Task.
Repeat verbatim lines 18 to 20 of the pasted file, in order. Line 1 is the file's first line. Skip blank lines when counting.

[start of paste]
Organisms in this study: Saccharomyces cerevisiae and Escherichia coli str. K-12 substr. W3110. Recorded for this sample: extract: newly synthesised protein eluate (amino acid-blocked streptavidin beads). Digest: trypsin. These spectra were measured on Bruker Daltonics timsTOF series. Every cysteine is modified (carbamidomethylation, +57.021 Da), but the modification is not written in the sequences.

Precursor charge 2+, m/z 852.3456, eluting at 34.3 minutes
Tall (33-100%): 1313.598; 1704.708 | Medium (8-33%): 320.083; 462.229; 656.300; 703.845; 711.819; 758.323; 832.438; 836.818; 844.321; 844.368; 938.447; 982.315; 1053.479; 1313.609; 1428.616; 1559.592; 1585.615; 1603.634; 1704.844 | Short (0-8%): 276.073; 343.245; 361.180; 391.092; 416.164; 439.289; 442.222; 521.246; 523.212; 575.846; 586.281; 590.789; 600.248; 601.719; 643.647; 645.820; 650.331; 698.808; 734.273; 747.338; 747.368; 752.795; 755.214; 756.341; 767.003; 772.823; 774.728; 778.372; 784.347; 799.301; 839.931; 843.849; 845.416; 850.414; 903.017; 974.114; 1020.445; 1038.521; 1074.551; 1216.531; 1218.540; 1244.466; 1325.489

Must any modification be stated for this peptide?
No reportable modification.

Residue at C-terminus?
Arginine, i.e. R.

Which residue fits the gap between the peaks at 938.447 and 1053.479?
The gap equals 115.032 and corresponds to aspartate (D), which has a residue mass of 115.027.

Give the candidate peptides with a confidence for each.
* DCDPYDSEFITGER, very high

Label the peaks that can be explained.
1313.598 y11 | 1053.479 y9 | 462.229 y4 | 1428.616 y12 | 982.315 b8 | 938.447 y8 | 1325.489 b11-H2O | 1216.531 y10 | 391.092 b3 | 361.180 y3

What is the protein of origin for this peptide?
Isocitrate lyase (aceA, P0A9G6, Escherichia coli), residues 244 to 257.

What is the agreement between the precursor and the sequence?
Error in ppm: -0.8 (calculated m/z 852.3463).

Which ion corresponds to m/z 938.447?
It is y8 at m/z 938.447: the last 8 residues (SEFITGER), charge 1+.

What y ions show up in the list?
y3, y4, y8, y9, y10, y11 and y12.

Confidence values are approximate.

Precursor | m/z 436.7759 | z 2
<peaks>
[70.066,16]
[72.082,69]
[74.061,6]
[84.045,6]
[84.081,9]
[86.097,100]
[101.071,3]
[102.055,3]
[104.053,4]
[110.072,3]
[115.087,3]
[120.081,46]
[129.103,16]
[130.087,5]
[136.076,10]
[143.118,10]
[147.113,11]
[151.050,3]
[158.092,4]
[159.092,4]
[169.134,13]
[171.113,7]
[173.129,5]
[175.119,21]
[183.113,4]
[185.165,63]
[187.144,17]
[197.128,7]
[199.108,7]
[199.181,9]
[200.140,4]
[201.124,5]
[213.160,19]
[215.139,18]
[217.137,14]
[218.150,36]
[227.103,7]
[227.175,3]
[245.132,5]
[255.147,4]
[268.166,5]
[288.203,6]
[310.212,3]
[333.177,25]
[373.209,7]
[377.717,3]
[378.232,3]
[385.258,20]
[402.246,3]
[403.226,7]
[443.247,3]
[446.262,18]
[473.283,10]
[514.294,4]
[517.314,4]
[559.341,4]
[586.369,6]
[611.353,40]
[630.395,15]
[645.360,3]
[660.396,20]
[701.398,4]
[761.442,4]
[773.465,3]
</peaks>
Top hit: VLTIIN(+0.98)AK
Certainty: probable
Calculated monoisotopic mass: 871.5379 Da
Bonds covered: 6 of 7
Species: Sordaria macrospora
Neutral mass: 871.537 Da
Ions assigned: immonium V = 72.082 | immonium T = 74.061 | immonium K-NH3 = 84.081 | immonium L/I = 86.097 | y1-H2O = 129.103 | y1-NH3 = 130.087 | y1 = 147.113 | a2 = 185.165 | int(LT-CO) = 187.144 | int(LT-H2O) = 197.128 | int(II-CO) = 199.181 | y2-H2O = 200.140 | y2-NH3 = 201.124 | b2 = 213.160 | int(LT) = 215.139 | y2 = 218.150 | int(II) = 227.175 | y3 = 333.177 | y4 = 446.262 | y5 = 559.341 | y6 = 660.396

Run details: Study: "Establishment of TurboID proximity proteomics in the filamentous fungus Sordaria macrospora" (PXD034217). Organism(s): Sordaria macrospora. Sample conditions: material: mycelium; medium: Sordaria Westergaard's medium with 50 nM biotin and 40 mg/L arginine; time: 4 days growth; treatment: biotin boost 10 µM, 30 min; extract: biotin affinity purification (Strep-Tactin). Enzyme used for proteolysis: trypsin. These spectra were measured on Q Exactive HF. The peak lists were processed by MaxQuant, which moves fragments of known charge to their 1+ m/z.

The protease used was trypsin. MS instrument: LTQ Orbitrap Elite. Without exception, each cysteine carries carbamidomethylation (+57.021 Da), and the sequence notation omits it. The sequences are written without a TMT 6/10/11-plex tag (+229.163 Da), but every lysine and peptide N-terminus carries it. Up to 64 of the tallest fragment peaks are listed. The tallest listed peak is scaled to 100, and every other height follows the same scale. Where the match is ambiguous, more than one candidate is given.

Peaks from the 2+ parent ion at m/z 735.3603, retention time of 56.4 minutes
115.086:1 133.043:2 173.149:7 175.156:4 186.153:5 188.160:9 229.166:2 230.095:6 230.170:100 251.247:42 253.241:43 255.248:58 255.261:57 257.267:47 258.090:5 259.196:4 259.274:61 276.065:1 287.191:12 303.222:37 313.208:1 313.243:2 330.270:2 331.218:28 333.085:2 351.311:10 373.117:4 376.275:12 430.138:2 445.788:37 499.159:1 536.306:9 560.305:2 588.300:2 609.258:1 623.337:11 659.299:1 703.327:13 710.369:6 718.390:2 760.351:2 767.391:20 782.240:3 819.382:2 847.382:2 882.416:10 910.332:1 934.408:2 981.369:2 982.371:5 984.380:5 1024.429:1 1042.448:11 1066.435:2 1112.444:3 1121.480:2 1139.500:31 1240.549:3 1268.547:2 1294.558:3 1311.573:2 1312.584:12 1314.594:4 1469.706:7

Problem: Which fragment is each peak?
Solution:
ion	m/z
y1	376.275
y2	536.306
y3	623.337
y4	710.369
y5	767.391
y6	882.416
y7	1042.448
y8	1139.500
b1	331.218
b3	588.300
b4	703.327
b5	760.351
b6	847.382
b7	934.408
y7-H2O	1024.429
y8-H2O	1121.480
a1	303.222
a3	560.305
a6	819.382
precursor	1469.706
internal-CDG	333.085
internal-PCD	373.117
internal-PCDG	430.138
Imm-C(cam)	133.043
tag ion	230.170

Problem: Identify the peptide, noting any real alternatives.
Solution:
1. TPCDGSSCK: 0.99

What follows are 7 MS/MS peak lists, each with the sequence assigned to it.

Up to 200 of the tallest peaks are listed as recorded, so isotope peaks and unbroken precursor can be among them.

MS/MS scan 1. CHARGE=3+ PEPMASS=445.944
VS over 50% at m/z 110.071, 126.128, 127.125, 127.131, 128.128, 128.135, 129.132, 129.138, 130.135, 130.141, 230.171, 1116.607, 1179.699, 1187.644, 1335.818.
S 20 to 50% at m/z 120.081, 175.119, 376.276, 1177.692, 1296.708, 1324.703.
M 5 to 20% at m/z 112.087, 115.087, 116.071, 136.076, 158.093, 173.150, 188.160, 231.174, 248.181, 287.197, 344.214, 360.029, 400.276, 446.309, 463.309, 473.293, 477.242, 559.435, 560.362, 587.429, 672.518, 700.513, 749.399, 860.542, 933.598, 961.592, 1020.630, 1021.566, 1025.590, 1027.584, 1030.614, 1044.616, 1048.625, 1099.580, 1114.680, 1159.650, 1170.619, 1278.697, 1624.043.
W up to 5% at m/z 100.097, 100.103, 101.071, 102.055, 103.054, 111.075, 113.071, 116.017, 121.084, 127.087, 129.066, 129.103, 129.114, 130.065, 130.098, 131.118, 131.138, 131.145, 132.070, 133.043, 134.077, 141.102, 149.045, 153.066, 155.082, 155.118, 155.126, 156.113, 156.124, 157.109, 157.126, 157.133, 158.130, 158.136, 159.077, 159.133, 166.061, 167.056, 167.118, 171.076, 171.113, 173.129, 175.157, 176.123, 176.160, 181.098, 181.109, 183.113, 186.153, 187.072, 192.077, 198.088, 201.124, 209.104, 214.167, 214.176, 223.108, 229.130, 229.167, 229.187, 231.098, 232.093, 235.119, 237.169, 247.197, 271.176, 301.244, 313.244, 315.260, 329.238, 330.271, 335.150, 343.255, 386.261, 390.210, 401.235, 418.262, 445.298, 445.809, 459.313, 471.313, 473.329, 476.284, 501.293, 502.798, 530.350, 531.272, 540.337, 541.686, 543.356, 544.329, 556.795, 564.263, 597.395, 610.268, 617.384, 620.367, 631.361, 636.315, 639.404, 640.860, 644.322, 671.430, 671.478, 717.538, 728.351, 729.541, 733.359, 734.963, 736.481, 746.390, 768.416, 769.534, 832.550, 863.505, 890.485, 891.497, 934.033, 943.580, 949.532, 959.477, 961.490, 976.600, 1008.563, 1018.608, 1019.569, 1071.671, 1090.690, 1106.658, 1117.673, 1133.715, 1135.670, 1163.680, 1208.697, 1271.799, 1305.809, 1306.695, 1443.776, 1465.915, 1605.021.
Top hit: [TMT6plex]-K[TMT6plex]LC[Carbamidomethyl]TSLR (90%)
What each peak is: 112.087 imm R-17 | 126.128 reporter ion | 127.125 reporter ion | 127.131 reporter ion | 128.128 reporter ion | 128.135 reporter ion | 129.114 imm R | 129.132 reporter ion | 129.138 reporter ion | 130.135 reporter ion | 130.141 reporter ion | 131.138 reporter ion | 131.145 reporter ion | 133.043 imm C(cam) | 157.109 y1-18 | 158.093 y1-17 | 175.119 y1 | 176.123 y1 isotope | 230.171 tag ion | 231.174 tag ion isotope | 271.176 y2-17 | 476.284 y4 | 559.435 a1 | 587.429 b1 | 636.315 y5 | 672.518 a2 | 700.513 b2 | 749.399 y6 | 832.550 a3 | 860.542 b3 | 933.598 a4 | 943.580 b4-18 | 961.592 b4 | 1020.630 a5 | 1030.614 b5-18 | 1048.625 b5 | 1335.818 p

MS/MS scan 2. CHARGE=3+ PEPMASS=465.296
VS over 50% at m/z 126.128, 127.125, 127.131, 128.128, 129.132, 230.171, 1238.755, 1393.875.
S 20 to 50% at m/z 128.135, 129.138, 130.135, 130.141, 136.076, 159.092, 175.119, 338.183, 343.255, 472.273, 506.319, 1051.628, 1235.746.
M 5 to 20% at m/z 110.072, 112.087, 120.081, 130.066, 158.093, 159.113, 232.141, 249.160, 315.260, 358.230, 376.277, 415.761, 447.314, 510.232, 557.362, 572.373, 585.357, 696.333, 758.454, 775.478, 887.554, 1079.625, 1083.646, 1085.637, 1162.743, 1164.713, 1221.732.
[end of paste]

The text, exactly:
Which ion corresponds to m/z 938.447?
It is y8 at m/z 938.447: the last 8 residues (SEFITGER), charge 1+.

What y ions show up in the list?